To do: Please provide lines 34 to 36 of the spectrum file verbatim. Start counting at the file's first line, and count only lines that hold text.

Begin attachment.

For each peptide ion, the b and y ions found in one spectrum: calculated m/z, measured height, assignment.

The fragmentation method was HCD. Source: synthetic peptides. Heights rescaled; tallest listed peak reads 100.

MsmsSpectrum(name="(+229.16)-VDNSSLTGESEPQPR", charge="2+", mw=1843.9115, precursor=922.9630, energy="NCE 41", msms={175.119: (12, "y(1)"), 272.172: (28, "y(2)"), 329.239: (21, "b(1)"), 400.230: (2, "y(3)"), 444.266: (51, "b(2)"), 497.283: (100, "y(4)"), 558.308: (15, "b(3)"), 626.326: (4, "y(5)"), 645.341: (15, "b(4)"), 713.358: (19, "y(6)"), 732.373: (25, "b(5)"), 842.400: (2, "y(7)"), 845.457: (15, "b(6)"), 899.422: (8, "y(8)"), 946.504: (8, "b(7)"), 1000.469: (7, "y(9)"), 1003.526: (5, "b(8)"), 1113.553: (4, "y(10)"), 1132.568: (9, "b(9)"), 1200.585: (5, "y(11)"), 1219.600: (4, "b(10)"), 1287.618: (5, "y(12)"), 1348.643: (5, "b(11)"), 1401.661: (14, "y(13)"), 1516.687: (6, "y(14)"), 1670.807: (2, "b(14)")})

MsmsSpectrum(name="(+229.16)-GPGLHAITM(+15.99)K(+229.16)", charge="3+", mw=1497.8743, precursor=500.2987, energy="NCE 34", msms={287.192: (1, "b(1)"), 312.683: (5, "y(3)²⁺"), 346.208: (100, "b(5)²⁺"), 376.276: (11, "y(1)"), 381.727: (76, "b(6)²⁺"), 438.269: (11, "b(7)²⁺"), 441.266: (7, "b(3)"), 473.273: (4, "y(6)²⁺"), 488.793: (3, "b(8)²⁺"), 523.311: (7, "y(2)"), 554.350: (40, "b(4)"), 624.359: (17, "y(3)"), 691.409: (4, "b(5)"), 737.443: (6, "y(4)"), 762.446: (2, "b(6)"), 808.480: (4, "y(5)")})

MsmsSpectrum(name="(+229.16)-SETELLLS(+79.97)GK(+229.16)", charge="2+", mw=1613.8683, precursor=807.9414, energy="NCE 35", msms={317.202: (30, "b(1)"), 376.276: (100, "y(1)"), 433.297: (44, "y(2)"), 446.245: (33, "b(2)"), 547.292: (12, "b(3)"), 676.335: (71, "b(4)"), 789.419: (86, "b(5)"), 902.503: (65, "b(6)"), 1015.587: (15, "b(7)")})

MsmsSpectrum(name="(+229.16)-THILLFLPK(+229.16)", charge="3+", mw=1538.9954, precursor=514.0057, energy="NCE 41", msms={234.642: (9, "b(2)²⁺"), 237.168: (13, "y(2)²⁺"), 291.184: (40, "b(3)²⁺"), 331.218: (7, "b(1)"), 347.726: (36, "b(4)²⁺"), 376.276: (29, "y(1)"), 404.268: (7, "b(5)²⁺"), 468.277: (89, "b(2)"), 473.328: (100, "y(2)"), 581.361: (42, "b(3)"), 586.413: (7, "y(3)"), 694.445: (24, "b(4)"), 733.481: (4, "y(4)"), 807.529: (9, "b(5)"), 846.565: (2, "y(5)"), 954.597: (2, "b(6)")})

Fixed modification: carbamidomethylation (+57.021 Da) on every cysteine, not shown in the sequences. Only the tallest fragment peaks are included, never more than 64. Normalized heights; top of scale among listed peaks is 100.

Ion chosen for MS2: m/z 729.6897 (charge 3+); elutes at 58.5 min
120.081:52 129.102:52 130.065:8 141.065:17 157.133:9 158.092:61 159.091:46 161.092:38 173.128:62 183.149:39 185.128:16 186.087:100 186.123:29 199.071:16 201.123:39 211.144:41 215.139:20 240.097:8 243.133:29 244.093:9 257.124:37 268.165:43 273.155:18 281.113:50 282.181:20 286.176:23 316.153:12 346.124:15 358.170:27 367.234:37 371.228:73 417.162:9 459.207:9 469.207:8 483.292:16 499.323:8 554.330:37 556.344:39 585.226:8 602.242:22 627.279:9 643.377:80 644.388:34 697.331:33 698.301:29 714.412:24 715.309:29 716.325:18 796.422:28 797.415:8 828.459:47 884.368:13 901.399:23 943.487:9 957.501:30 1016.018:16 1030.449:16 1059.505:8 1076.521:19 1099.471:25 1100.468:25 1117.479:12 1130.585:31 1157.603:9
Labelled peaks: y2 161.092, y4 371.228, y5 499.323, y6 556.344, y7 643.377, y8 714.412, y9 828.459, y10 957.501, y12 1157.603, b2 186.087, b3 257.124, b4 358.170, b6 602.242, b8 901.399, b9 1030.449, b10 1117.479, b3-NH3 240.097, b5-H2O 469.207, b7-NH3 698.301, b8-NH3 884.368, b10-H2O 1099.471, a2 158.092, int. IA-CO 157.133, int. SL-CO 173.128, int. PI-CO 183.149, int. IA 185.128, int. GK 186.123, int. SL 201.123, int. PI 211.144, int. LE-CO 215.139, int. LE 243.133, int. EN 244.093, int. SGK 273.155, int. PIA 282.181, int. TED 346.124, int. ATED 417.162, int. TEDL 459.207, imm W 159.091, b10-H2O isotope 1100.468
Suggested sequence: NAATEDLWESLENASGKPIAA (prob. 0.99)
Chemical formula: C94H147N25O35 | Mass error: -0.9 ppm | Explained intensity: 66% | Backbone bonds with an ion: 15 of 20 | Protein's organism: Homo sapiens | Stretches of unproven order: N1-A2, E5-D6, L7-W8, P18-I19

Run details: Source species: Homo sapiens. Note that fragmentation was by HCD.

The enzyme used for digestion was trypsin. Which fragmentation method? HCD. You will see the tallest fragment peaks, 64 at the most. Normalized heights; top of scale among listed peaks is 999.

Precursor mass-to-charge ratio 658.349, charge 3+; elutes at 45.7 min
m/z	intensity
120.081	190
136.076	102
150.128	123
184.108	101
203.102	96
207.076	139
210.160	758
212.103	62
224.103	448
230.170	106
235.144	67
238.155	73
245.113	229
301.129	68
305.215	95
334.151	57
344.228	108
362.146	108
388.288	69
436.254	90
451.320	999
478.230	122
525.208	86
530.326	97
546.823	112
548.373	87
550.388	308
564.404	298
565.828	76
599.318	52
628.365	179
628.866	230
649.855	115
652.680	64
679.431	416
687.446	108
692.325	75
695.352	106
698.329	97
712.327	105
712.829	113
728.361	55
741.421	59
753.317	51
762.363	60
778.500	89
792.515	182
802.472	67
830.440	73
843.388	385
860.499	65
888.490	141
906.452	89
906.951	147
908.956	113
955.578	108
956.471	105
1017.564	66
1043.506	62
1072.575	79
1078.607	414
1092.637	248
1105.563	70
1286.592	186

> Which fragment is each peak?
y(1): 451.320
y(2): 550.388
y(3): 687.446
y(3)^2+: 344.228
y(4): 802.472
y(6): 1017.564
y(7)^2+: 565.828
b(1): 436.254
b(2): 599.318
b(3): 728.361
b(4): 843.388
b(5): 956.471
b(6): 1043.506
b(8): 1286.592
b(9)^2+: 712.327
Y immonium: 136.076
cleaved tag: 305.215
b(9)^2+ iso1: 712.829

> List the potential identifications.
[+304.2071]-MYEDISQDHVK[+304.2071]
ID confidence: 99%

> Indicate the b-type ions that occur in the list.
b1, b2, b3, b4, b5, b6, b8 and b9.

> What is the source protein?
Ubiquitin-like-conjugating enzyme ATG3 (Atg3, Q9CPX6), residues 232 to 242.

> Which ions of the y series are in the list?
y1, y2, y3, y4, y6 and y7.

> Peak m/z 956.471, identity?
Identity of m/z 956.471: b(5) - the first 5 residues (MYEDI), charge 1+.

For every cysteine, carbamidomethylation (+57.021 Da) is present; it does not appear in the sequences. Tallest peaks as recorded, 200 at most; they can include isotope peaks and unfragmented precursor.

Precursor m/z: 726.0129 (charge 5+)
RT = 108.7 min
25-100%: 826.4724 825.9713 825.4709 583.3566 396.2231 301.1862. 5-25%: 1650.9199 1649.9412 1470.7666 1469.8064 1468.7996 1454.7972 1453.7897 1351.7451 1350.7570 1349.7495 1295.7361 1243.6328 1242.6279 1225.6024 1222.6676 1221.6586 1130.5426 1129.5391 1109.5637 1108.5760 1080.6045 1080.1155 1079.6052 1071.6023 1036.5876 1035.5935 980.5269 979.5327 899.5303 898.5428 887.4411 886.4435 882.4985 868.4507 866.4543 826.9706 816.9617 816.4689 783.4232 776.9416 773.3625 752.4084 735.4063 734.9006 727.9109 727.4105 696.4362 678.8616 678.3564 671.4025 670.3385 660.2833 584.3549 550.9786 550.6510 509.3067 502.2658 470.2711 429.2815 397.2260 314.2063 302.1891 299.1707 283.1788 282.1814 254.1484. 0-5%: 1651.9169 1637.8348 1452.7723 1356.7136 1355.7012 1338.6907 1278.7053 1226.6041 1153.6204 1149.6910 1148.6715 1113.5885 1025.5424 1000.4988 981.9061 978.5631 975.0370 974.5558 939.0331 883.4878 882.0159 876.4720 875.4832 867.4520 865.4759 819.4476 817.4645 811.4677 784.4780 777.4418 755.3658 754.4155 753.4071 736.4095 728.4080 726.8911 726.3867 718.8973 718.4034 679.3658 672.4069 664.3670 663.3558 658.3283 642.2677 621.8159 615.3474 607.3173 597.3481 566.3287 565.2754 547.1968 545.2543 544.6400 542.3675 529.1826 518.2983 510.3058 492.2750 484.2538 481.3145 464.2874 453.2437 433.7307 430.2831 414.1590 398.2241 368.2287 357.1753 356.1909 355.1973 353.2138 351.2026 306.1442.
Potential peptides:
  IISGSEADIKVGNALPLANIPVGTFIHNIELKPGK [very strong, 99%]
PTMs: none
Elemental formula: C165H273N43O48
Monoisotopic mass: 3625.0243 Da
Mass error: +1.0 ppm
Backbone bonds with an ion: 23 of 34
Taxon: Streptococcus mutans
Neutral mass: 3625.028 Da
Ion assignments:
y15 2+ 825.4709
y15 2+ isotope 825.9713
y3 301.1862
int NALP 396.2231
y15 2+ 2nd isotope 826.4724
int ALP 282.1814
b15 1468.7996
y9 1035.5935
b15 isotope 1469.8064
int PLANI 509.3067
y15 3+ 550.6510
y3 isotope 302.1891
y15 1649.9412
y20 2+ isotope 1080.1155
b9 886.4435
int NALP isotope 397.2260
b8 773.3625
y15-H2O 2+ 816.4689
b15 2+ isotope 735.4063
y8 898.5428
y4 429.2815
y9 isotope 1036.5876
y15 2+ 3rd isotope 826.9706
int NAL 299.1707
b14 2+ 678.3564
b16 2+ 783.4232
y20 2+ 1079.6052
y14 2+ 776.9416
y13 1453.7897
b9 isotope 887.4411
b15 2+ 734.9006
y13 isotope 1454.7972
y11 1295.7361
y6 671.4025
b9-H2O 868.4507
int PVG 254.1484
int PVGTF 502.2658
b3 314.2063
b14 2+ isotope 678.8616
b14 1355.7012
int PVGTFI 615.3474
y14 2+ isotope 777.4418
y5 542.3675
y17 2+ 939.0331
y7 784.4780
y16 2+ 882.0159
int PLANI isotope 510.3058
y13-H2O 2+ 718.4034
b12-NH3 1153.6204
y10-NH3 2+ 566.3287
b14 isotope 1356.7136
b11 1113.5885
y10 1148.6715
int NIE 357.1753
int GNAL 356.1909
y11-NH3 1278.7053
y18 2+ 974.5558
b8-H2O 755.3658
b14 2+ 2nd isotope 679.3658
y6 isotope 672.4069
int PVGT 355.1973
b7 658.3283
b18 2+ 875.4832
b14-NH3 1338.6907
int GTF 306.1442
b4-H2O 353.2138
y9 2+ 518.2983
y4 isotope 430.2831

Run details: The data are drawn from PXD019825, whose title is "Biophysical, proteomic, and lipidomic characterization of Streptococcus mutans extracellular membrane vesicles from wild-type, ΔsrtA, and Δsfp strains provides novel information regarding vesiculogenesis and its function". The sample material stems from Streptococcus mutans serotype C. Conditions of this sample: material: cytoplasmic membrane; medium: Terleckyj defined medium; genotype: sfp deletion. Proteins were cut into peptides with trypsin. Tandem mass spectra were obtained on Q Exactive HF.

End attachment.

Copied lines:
362.146	108
388.288	69
436.254	90